|Principal Investigator:||Prof. Christel M. Marian|
|Doctoral Researcher:||Fabian Dinkelbach|
|Associated Doctoral Researcher:|| |
Thermally activated delayed fluorescence (TADF) and thermally activated fluorescence (TAF) are recently proposed concepts for improving the internal quantum efficiency (IQE) of OLEDs. Intersystem crossing (ISC) and reverse intersystem crossing (rISC) are key processes for the interconversion of singlet and triplet excited states, thus enabling up to 100% IQE of electroluminescent devices.
The main objective of this project is to identify the factors that control the luminescence properties of linear copper complexes with N-heterocyclic carbene ligands (B1, Ganter) and of the metal-free bi(hetero)aryl donor–acceptor systems (A1, Müller).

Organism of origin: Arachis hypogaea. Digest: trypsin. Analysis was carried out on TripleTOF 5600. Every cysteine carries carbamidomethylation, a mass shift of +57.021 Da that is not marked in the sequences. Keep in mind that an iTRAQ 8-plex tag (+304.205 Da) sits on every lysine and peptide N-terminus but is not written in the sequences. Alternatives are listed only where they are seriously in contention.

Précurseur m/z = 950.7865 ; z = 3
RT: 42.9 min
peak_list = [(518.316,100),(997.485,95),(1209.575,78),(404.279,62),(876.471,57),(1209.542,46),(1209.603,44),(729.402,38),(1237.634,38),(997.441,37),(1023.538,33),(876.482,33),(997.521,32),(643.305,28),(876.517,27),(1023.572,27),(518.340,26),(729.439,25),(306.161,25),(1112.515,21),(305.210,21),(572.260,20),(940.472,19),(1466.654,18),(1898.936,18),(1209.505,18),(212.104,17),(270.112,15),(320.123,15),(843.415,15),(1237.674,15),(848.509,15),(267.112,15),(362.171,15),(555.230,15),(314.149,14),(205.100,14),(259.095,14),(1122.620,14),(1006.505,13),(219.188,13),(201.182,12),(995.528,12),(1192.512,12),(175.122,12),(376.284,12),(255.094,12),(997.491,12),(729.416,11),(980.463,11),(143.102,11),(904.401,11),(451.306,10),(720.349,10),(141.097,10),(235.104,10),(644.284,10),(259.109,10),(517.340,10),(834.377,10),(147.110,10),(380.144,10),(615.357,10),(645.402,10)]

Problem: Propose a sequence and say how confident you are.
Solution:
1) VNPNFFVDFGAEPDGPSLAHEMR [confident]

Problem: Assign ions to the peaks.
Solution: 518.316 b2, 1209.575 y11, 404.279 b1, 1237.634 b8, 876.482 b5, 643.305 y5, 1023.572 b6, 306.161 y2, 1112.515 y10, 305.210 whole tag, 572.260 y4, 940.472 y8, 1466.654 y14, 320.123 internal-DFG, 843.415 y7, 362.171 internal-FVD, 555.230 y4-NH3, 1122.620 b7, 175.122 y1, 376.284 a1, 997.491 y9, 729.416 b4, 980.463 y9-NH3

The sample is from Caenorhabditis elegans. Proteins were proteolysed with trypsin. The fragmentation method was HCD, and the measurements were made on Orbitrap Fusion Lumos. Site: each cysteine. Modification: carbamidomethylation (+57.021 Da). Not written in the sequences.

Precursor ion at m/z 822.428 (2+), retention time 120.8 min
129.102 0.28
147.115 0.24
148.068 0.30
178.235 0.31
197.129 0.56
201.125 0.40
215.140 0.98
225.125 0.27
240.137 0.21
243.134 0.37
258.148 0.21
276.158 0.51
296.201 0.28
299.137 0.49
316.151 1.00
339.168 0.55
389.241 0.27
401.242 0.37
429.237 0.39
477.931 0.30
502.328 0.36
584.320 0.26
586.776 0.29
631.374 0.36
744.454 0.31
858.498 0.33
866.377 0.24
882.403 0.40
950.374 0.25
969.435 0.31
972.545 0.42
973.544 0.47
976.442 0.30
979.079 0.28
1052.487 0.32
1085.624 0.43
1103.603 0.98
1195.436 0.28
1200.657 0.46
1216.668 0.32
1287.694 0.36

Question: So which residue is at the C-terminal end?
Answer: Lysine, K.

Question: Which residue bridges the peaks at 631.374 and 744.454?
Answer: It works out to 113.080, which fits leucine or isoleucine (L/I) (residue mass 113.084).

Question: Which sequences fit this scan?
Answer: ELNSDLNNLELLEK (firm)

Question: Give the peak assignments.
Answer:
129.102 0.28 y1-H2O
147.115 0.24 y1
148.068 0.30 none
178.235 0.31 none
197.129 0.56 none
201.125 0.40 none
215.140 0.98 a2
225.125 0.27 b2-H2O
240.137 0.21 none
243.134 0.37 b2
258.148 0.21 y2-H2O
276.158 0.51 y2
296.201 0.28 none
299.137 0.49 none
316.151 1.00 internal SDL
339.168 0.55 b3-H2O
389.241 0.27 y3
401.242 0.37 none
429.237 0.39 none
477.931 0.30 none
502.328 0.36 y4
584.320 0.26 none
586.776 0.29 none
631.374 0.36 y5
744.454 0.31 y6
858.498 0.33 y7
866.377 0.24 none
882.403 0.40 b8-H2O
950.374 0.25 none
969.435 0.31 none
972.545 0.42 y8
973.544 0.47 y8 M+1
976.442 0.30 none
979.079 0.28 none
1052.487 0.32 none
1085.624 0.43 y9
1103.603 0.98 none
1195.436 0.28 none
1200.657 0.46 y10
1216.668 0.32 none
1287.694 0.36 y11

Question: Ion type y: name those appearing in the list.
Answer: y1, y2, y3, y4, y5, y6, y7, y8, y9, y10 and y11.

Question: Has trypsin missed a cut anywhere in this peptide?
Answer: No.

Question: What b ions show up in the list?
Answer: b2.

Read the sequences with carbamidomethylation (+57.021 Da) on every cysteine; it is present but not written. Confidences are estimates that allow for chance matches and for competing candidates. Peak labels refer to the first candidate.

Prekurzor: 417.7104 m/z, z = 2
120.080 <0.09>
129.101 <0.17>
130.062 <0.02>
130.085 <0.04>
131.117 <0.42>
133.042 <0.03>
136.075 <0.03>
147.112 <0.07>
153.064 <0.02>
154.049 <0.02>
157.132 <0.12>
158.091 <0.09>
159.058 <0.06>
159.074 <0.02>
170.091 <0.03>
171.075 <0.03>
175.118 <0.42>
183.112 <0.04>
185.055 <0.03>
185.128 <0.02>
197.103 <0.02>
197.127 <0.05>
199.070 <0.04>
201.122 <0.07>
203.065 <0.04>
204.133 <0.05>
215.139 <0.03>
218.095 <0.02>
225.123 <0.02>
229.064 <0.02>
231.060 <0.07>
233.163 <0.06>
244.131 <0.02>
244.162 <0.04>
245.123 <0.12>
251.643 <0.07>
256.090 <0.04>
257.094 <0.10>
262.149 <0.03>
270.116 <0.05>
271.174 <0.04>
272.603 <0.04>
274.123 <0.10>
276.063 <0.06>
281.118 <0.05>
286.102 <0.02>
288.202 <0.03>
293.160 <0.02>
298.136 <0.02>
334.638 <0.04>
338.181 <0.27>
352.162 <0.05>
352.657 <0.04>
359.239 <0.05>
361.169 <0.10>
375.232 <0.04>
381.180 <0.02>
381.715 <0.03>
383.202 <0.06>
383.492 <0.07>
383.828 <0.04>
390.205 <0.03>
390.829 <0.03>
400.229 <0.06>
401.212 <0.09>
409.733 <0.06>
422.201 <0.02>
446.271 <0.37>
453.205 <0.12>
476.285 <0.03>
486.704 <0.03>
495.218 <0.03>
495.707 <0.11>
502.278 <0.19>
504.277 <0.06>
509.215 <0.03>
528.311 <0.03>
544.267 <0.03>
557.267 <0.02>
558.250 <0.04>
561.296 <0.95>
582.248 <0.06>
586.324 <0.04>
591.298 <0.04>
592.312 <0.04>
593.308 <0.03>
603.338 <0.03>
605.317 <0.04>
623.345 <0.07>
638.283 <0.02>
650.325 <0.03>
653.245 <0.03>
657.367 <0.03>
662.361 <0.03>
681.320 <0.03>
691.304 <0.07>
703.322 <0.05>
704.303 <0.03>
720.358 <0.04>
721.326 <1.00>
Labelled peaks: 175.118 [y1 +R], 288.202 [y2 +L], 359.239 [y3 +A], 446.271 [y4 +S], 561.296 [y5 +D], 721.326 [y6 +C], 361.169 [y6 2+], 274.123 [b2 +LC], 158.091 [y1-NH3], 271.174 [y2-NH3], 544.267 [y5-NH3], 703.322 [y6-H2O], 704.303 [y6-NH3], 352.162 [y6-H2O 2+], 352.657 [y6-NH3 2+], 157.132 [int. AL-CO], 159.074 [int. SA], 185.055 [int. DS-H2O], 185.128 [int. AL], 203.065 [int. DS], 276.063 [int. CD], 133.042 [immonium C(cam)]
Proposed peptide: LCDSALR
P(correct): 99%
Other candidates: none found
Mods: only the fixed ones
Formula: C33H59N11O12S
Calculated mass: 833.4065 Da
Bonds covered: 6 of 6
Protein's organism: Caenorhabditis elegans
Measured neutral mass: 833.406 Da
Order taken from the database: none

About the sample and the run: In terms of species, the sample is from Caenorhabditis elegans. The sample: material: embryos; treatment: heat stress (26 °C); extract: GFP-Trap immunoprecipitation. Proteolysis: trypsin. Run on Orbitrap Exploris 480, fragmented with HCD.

Together with our experimental partners, substitution patterns will be designed to improve the luminescence properties of the core compounds. The multi-reference methods and other computational tools developed in our group enable us to investigate the electronic structures of the emitters as well as the energetics and mechanisms of the spin-allowed and spin-forbidden transitions. Computed fluorescence and phosphorescence lifetimes as well as rate constants for ISC and rISC processes will be compared with the time constants derived from time-resolved experiments (B3, Gilch). Resonant singlet-singlet excitation energy transfer (EET) between a TADF donor and a strongly fluorescent acceptor is at the heart of TAF. To estimate the loss of triplet population through Dexter EET, a method for computing intermolecular triplet–triplet electronic coupling matrix elements from monomer transition densities will be devised. EET rate constants can be compared directly to experiment (A2, Seidel) will be determined for suitable pairs of TADF donors and strongly fluorescent acceptors.